Computers and debt

  spikeychris 16:31 05 Aug 2004

and credit cards. We now owe £1.004 trillion or £1,004,290,000,000. This could never happen if it wasn't for computers, money is moving so fast that the only way of controlling it is with computers. I was in a well known department store not that long ago and there was a young couple trying to buy a settee. Now they had the money on the hip but the sales assistant wanted them to open an account and buy other things they obviously didn't want. His sales pitch. I will just have to "look you up" on the computer and we are in business.

Have computers speeded up debt? Yeah, they must have done. You can ring up a loan and now be told you have just been Lent £10.000 in five minutes, the computer will have run checks and scans and whatever on you in seconds. Regarding the 10 grand, theres a big glossy advert on the back of a TV guide here in front of me. It says...

£10.000 FOR ONLY £85 A MONTH.

Seems a hell of a good deal until you realise that you are paying back £87.49 (not 85 like the add says) for 300 months, thats a repayment of £26247!

Computers fault? No obviously not but the advancement and speed and storage and the details they have on us must have taken a major role in the fact that we now owe a Tillion pounds.

  spikeychris 16:36 05 Aug 2004

JTA: There is an impression that if a computer, (the all seeing eye) says its OK to hawk yourself up to the eyeballs then it must be right.

  georgemac 16:47 05 Aug 2004

computers should make it easier to control debt - all the credit card companies could have a combined database to check how much debt an individual has got already before issuing another plastic card!

I use credit cards, but pay them off each month, I was brought up to save up for anything you wanted and then buy it - old fashioned I know but that's how I like it.

Mind you, I would not like to be a youngter trying to buy a flat or a house.

  georgemac 16:49 05 Aug 2004

I remember once getting a sales call from my bank. "will you require a personal loan in the next 12 to 24 months?" they asked. No I replied. The guy seemed astounded, he said "but how will you manage to go on holiday or buy a new car?" Simple I said, save up first and pay when I buy it. He could not understand this principle.

  oresome 19:00 05 Aug 2004

Most of the trillion pound debt is probably tied up in mortgages for property.

I agree with your sentiment, Georgemac, but if you saved up for a house before purchase, you'd still be homeless and saving when it was time to depart this world.

  hooligan 21:07 05 Aug 2004

Of getting into the system, to clear my debts,

  Forum Editor 22:55 05 Aug 2004

we had hire purchase. Some people over-committed, and failed to make payments. The evil people who peddled hire purchase schemes were blamed.

Now we have computers, and as long as they've been around it's been convenient to blame them - "I'm sorry that you got charged three times, it's our computer you know, it does that sometimes".

Both hire purchase and computers were conceived and developed by human beings. Other human beings made use of them, and some human beings weren't able to stop themselves taking advantage of the opportunities offered. "Have that three-piece suite now and pay off over two years" used to be the cry. Now it's "Have that new car and that holiday in Thailand and pay much later".

Now, as then, human nature is the enemy, not computers.

  watchful 07:28 06 Aug 2004

Well said FE. We are all too ready to blame anything or anyone but ourselves.
However, sales promotions and inducements to buy are far more aggressive these days and it is understandable that many people go for it. Live now, pay later is today's motto.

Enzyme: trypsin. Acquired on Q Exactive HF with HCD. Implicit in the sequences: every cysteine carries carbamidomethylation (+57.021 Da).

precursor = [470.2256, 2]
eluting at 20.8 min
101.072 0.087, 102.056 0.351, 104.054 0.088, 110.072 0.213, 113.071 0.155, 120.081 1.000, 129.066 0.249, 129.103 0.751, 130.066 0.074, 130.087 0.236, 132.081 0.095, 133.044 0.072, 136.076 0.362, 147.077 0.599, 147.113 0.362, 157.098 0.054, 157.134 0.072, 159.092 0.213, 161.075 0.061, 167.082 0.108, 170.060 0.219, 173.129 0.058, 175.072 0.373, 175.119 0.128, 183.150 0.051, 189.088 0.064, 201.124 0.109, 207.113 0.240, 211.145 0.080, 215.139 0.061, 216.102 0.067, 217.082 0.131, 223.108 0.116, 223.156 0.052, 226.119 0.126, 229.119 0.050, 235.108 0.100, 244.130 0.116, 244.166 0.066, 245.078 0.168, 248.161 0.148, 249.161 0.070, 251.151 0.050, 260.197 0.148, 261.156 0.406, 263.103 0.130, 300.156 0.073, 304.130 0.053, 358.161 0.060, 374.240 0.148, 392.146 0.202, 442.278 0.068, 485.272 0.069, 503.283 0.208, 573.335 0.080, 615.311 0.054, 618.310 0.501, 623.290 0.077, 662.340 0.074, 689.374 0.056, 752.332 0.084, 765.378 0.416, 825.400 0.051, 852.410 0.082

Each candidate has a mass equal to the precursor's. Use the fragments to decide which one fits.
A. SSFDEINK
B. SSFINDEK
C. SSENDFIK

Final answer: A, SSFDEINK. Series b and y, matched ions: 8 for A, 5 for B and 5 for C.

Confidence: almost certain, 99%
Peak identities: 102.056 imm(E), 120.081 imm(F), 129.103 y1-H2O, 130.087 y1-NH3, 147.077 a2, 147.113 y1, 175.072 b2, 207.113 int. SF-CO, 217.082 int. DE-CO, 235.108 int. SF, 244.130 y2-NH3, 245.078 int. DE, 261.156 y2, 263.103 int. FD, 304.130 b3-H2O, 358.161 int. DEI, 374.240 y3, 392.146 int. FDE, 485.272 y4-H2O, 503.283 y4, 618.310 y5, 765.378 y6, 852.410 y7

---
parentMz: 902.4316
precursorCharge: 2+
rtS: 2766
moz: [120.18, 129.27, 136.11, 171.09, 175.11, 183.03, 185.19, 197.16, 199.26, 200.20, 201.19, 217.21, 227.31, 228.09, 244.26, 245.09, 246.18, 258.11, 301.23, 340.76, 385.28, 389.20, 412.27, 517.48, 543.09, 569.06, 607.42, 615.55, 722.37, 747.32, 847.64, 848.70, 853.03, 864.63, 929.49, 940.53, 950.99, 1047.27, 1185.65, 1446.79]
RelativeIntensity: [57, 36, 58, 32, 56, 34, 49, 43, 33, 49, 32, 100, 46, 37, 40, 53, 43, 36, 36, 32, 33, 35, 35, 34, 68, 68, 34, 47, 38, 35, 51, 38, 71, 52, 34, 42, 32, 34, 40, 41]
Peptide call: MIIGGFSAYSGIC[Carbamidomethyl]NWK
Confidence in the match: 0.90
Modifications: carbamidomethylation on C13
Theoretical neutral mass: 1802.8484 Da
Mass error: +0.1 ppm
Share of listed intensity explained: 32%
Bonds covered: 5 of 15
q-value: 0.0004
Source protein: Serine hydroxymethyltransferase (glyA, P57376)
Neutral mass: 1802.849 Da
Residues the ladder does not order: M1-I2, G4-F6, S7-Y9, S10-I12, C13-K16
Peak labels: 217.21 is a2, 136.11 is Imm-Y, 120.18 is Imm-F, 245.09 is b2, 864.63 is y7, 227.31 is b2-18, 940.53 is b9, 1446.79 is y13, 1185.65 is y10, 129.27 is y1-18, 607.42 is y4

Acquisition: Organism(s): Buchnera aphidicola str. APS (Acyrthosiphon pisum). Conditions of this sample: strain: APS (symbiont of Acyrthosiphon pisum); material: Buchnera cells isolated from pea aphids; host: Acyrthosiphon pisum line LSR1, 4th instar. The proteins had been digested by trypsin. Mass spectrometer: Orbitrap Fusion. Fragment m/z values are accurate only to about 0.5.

georgemac 08:27 06 Aug 2004

I agree about house purchase, only the very few ultra rich will ever be able to buy a property without a mortgage.

When I built our home back in 1985, the mortgage rate was almost 14%, and I thought I was taking on a debt I would never clear. However high inflation probably means the debt is not nearly as bad now as it could have been. My endowment is unlikely to cover the full mortgage (I was young and naive and just signed everything I was told to!) but the amount is peanuts when compared to todays figures.

I worry for our children when they come to have to buy a home.

The FE is again correct, human nature is the enemy, but a lot of irresponsible business practice is also going on, with almost no limit on the amount of credit available to people on numerous store and credit cards.

If we seriously want to tackle this, there should be some sort of combined database and a limit compared to earnings/assets of how much credit can be issued to an individual.

  rowdy 09:46 06 Aug 2004

I recall the sequence of events when I purchased my first house.
I was on a building site ( on Business ) and saw just the house and site I wanted. On the spur of the moment I put a £50 deposit down at the sales office. I drove to my Building Society and immediately saw the manager who then and there agreed the mortgage. He then phoned a Solicitor and 5 minutes later I was in his office and the deed was done.

Total time from site to formal proceedings one hour. I had committed myself and now had an horrendus debt of £2000.

A few weeks later I was in my bank making arrangements for the then eqivalent of direct debit to pay the mortgage when the manager asked to see me and explained that I would find that setting up the house would cost more than I thought so he arranged an overdraft facility in case I needed it.

Golly life was easy then.


  ventanas 11:01 06 Aug 2004

I've had exactly the same approach as georgemac. They seem totally perplexed when you don't want to borrow money. Obviously not been briefed for that eventuality. Actually I don't have a credit card, and don't want one. I don't buy anything I can't pay for. (except a house of course)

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